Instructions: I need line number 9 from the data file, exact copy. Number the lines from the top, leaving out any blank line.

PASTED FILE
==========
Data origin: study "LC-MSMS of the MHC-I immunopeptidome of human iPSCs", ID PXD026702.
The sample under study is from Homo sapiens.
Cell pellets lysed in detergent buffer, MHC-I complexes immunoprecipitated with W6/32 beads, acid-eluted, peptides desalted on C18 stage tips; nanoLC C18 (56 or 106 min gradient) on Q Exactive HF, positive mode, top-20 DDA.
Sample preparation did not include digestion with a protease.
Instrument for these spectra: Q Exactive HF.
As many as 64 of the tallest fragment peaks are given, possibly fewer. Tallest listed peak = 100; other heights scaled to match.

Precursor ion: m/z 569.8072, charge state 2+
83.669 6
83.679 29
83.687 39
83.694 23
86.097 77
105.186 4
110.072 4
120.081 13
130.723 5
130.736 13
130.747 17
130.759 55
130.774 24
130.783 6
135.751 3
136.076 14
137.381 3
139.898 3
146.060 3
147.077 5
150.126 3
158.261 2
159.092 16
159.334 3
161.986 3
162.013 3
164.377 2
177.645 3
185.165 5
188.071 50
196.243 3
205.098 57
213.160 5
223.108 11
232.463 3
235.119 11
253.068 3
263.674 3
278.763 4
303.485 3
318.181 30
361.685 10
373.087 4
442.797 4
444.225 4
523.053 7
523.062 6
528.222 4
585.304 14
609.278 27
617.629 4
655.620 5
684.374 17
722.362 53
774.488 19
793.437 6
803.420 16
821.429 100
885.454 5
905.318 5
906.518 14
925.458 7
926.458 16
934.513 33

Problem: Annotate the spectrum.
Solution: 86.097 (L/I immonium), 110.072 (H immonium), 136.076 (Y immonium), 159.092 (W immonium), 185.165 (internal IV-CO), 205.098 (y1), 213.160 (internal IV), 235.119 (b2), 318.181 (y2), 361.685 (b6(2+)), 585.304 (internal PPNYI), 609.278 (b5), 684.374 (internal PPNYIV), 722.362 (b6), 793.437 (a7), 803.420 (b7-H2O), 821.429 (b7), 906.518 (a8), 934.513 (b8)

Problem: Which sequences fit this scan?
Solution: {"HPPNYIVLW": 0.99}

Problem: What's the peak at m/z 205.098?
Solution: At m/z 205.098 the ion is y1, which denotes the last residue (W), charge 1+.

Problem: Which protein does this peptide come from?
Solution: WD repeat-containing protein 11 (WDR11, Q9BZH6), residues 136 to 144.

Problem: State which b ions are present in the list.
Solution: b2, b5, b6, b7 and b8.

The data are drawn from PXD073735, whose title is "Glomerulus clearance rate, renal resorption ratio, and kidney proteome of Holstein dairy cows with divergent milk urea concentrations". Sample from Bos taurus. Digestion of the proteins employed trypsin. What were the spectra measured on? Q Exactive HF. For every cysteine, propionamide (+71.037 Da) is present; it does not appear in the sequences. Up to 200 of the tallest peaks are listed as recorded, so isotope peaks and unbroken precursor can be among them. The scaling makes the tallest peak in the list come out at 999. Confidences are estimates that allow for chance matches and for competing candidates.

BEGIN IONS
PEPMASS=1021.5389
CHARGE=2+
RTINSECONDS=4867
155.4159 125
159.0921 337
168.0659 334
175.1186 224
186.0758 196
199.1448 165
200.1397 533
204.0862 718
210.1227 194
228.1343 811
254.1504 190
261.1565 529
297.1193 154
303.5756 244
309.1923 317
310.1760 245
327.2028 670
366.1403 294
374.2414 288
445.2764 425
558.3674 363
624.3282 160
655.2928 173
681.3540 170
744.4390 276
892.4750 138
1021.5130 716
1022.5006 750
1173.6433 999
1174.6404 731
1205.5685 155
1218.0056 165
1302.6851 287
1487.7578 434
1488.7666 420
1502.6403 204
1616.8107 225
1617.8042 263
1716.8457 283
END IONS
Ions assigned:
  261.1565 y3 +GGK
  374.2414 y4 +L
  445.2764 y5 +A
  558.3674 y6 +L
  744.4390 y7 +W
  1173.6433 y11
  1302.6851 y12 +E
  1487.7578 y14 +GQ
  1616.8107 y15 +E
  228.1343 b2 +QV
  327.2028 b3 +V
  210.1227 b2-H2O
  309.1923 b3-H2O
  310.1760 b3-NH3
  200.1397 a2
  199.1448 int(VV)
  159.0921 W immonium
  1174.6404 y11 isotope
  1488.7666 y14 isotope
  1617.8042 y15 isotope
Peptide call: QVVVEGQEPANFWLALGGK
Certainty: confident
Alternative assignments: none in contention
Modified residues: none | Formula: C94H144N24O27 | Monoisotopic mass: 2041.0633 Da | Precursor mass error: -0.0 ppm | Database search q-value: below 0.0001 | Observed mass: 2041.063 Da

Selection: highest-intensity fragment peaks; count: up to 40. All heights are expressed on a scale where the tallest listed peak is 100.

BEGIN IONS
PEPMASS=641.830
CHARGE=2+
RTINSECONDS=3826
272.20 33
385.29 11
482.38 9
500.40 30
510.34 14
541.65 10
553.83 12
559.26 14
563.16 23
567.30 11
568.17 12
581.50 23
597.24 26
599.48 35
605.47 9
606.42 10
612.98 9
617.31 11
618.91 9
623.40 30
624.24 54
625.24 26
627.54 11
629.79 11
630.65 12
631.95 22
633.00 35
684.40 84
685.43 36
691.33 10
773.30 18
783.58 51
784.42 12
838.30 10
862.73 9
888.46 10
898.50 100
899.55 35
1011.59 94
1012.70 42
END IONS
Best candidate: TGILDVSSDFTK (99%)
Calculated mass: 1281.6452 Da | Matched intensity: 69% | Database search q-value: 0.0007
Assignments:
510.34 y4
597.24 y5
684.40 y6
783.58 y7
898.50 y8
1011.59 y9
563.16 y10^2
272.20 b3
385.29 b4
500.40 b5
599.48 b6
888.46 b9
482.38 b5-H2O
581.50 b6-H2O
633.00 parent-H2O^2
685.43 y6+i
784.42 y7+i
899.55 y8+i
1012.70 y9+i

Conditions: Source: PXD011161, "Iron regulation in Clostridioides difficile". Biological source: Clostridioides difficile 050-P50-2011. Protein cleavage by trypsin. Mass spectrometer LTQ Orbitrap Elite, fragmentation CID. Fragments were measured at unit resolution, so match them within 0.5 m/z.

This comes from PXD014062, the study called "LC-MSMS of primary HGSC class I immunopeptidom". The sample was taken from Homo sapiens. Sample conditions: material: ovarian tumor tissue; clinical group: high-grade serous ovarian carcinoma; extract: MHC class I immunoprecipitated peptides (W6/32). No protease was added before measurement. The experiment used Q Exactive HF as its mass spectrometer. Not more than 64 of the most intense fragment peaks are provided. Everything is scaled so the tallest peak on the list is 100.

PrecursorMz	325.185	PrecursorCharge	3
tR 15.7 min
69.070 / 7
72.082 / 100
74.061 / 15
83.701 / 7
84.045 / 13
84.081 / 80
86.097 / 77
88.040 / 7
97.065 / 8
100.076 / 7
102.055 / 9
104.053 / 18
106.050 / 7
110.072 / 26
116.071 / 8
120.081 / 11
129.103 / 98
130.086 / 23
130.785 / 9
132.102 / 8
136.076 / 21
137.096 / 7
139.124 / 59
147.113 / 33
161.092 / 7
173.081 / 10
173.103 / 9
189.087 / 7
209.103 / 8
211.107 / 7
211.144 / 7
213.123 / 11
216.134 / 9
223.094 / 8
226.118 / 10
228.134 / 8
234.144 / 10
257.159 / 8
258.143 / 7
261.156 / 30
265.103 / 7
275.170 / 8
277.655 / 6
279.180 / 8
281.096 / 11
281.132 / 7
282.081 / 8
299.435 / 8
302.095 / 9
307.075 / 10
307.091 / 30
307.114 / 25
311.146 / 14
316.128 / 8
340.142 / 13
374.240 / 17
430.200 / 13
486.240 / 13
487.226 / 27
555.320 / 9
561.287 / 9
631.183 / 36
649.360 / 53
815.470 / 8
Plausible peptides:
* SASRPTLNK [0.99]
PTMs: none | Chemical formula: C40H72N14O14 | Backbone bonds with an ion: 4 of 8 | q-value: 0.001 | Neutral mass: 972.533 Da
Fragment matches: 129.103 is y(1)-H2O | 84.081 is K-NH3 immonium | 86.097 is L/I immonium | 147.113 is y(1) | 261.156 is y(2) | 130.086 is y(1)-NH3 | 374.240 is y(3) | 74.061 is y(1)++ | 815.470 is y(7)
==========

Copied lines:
83.679 29